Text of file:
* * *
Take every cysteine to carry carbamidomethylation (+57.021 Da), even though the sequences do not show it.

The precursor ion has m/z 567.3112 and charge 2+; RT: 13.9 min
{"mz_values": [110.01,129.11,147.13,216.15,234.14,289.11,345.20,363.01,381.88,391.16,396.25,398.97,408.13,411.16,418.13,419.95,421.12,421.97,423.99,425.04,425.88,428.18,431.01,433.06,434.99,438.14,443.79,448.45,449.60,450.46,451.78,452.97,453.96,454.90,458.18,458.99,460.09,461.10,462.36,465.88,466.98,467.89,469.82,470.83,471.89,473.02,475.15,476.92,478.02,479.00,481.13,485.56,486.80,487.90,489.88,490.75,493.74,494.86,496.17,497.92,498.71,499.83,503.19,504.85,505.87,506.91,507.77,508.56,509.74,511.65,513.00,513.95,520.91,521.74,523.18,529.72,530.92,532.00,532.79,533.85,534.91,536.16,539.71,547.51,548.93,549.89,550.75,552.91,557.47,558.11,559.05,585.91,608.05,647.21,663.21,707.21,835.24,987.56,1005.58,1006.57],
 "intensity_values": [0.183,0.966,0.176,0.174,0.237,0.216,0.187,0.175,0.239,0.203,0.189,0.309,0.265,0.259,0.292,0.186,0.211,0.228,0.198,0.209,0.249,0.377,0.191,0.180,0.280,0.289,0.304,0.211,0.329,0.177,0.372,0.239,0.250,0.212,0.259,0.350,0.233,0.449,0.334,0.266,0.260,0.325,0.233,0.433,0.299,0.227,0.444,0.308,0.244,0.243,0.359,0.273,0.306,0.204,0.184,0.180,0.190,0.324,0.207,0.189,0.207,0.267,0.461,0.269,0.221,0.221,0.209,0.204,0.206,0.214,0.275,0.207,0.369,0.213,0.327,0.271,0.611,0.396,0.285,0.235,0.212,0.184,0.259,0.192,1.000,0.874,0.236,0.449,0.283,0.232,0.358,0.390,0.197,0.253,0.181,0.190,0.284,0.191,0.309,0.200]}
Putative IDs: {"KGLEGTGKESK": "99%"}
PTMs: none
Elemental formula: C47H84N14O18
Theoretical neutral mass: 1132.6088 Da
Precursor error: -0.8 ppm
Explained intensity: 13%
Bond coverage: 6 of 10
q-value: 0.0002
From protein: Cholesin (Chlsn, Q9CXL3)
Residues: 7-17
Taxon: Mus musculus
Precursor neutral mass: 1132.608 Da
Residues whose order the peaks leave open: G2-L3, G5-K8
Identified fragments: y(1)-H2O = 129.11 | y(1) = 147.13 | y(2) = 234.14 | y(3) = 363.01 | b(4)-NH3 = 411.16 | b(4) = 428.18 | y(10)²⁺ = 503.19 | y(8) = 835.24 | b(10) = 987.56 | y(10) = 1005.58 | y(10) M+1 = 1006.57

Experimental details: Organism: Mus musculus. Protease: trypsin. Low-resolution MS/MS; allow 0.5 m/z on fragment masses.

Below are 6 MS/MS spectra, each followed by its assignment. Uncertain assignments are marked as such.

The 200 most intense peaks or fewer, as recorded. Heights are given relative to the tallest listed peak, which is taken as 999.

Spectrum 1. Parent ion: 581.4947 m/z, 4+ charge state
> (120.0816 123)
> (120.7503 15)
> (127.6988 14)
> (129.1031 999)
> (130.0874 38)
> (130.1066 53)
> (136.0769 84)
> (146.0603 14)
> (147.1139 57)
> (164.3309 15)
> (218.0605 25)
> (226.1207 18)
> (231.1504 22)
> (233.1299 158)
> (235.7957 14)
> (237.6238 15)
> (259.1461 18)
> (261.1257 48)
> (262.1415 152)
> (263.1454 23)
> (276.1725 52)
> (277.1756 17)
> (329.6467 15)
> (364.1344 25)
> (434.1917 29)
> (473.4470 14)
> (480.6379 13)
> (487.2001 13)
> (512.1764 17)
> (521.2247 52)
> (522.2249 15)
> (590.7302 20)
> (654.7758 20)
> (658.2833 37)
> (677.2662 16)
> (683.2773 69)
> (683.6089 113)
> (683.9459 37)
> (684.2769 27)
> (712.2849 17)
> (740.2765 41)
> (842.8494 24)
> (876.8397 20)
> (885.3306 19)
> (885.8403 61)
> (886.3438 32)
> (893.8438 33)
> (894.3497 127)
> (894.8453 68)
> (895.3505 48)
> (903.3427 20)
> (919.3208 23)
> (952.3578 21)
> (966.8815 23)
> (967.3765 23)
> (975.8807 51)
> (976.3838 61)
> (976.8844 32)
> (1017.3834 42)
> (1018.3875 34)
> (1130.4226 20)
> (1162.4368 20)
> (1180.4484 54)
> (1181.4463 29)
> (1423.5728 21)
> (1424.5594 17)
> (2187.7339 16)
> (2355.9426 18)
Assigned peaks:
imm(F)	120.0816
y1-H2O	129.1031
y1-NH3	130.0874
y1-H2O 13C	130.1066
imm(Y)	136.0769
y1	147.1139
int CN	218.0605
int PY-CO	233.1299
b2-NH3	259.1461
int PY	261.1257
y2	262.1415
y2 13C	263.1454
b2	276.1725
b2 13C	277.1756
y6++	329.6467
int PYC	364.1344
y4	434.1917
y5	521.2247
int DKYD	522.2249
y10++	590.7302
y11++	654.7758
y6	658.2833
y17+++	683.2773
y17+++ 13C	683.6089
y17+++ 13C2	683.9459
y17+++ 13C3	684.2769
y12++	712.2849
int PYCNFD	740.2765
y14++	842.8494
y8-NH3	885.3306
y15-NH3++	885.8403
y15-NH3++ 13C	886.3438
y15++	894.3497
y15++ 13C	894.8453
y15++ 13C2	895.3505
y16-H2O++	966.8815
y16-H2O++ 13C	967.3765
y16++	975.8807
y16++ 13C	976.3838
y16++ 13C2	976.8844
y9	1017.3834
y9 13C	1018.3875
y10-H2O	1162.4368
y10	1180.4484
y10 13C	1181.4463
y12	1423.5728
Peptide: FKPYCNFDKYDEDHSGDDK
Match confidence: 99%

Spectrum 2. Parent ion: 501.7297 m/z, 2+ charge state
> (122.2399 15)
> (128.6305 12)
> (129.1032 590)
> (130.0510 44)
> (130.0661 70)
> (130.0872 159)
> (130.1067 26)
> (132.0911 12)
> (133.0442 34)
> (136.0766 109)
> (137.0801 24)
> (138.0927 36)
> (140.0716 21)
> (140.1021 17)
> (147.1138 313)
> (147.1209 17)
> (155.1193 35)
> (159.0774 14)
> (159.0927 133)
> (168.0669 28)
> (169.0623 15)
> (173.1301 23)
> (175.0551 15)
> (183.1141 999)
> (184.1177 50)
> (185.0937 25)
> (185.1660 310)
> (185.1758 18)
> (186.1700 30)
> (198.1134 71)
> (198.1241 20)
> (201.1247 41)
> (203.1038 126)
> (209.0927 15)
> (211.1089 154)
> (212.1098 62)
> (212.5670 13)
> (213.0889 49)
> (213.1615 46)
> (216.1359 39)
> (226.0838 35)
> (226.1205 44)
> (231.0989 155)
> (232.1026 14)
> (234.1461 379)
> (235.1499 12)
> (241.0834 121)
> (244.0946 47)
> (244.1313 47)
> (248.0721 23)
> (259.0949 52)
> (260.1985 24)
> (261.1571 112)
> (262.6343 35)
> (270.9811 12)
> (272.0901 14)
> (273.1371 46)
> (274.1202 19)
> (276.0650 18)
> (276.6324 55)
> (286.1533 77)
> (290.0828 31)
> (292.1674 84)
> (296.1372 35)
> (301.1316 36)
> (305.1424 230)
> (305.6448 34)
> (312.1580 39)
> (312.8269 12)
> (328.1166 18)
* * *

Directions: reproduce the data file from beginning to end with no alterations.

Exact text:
Take every cysteine to carry carbamidomethylation (+57.021 Da), even though the sequences do not show it.

The precursor ion has m/z 567.3112 and charge 2+; RT: 13.9 min
{"mz_values": [110.01,129.11,147.13,216.15,234.14,289.11,345.20,363.01,381.88,391.16,396.25,398.97,408.13,411.16,418.13,419.95,421.12,421.97,423.99,425.04,425.88,428.18,431.01,433.06,434.99,438.14,443.79,448.45,449.60,450.46,451.78,452.97,453.96,454.90,458.18,458.99,460.09,461.10,462.36,465.88,466.98,467.89,469.82,470.83,471.89,473.02,475.15,476.92,478.02,479.00,481.13,485.56,486.80,487.90,489.88,490.75,493.74,494.86,496.17,497.92,498.71,499.83,503.19,504.85,505.87,506.91,507.77,508.56,509.74,511.65,513.00,513.95,520.91,521.74,523.18,529.72,530.92,532.00,532.79,533.85,534.91,536.16,539.71,547.51,548.93,549.89,550.75,552.91,557.47,558.11,559.05,585.91,608.05,647.21,663.21,707.21,835.24,987.56,1005.58,1006.57],
 "intensity_values": [0.183,0.966,0.176,0.174,0.237,0.216,0.187,0.175,0.239,0.203,0.189,0.309,0.265,0.259,0.292,0.186,0.211,0.228,0.198,0.209,0.249,0.377,0.191,0.180,0.280,0.289,0.304,0.211,0.329,0.177,0.372,0.239,0.250,0.212,0.259,0.350,0.233,0.449,0.334,0.266,0.260,0.325,0.233,0.433,0.299,0.227,0.444,0.308,0.244,0.243,0.359,0.273,0.306,0.204,0.184,0.180,0.190,0.324,0.207,0.189,0.207,0.267,0.461,0.269,0.221,0.221,0.209,0.204,0.206,0.214,0.275,0.207,0.369,0.213,0.327,0.271,0.611,0.396,0.285,0.235,0.212,0.184,0.259,0.192,1.000,0.874,0.236,0.449,0.283,0.232,0.358,0.390,0.197,0.253,0.181,0.190,0.284,0.191,0.309,0.200]}
Putative IDs: {"KGLEGTGKESK": "99%"}
PTMs: none
Elemental formula: C47H84N14O18
Theoretical neutral mass: 1132.6088 Da
Precursor error: -0.8 ppm
Explained intensity: 13%
Bond coverage: 6 of 10
q-value: 0.0002
From protein: Cholesin (Chlsn, Q9CXL3)
Residues: 7-17
Taxon: Mus musculus
Precursor neutral mass: 1132.608 Da
Residues whose order the peaks leave open: G2-L3, G5-K8
Identified fragments: y(1)-H2O = 129.11 | y(1) = 147.13 | y(2) = 234.14 | y(3) = 363.01 | b(4)-NH3 = 411.16 | b(4) = 428.18 | y(10)²⁺ = 503.19 | y(8) = 835.24 | b(10) = 987.56 | y(10) = 1005.58 | y(10) M+1 = 1006.57

Experimental details: Organism: Mus musculus. Protease: trypsin. Low-resolution MS/MS; allow 0.5 m/z on fragment masses.

Below are 6 MS/MS spectra, each followed by its assignment. Uncertain assignments are marked as such.

The 200 most intense peaks or fewer, as recorded. Heights are given relative to the tallest listed peak, which is taken as 999.

Spectrum 1. Parent ion: 581.4947 m/z, 4+ charge state
> (120.0816 123)
> (120.7503 15)
> (127.6988 14)
> (129.1031 999)
> (130.0874 38)
> (130.1066 53)
> (136.0769 84)
> (146.0603 14)
> (147.1139 57)
> (164.3309 15)
> (218.0605 25)
> (226.1207 18)
> (231.1504 22)
> (233.1299 158)
> (235.7957 14)
> (237.6238 15)
> (259.1461 18)
> (261.1257 48)
> (262.1415 152)
> (263.1454 23)
> (276.1725 52)
> (277.1756 17)
> (329.6467 15)
> (364.1344 25)
> (434.1917 29)
> (473.4470 14)
> (480.6379 13)
> (487.2001 13)
> (512.1764 17)
> (521.2247 52)
> (522.2249 15)
> (590.7302 20)
> (654.7758 20)
> (658.2833 37)
> (677.2662 16)
> (683.2773 69)
> (683.6089 113)
> (683.9459 37)
> (684.2769 27)
> (712.2849 17)
> (740.2765 41)
> (842.8494 24)
> (876.8397 20)
> (885.3306 19)
> (885.8403 61)
> (886.3438 32)
> (893.8438 33)
> (894.3497 127)
> (894.8453 68)
> (895.3505 48)
> (903.3427 20)
> (919.3208 23)
> (952.3578 21)
> (966.8815 23)
> (967.3765 23)
> (975.8807 51)
> (976.3838 61)
> (976.8844 32)
> (1017.3834 42)
> (1018.3875 34)
> (1130.4226 20)
> (1162.4368 20)
> (1180.4484 54)
> (1181.4463 29)
> (1423.5728 21)
> (1424.5594 17)
> (2187.7339 16)
> (2355.9426 18)
Assigned peaks:
imm(F)	120.0816
y1-H2O	129.1031
y1-NH3	130.0874
y1-H2O 13C	130.1066
imm(Y)	136.0769
y1	147.1139
int CN	218.0605
int PY-CO	233.1299
b2-NH3	259.1461
int PY	261.1257
y2	262.1415
y2 13C	263.1454
b2	276.1725
b2 13C	277.1756
y6++	329.6467
int PYC	364.1344
y4	434.1917
y5	521.2247
int DKYD	522.2249
y10++	590.7302
y11++	654.7758
y6	658.2833
y17+++	683.2773
y17+++ 13C	683.6089
y17+++ 13C2	683.9459
y17+++ 13C3	684.2769
y12++	712.2849
int PYCNFD	740.2765
y14++	842.8494
y8-NH3	885.3306
y15-NH3++	885.8403
y15-NH3++ 13C	886.3438
y15++	894.3497
y15++ 13C	894.8453
y15++ 13C2	895.3505
y16-H2O++	966.8815
y16-H2O++ 13C	967.3765
y16++	975.8807
y16++ 13C	976.3838
y16++ 13C2	976.8844
y9	1017.3834
y9 13C	1018.3875
y10-H2O	1162.4368
y10	1180.4484
y10 13C	1181.4463
y12	1423.5728
Peptide: FKPYCNFDKYDEDHSGDDK
Match confidence: 99%

Spectrum 2. Parent ion: 501.7297 m/z, 2+ charge state
> (122.2399 15)
> (128.6305 12)
> (129.1032 590)
> (130.0510 44)
> (130.0661 70)
> (130.0872 159)
> (130.1067 26)
> (132.0911 12)
> (133.0442 34)
> (136.0766 109)
> (137.0801 24)
> (138.0927 36)
> (140.0716 21)
> (140.1021 17)
> (147.1138 313)
> (147.1209 17)
> (155.1193 35)
> (159.0774 14)
> (159.0927 133)
> (168.0669 28)
> (169.0623 15)
> (173.1301 23)
> (175.0551 15)
> (183.1141 999)
> (184.1177 50)
> (185.0937 25)
> (185.1660 310)
> (185.1758 18)
> (186.1700 30)
> (198.1134 71)
> (198.1241 20)
> (201.1247 41)
> (203.1038 126)
> (209.0927 15)
> (211.1089 154)
> (212.1098 62)
> (212.5670 13)
> (213.0889 49)
> (213.1615 46)
> (216.1359 39)
> (226.0838 35)
> (226.1205 44)
> (231.0989 155)
> (232.1026 14)
> (234.1461 379)
> (235.1499 12)
> (241.0834 121)
> (244.0946 47)
> (244.1313 47)
> (248.0721 23)
> (259.0949 52)
> (260.1985 24)
> (261.1571 112)
> (262.6343 35)
> (270.9811 12)
> (272.0901 14)
> (273.1371 46)
> (274.1202 19)
> (276.0650 18)
> (276.6324 55)
> (286.1533 77)
> (290.0828 31)
> (292.1674 84)
> (296.1372 35)
> (301.1316 36)
> (305.1424 230)
> (305.6448 34)
> (312.1580 39)
> (312.8269 12)
> (328.1166 18)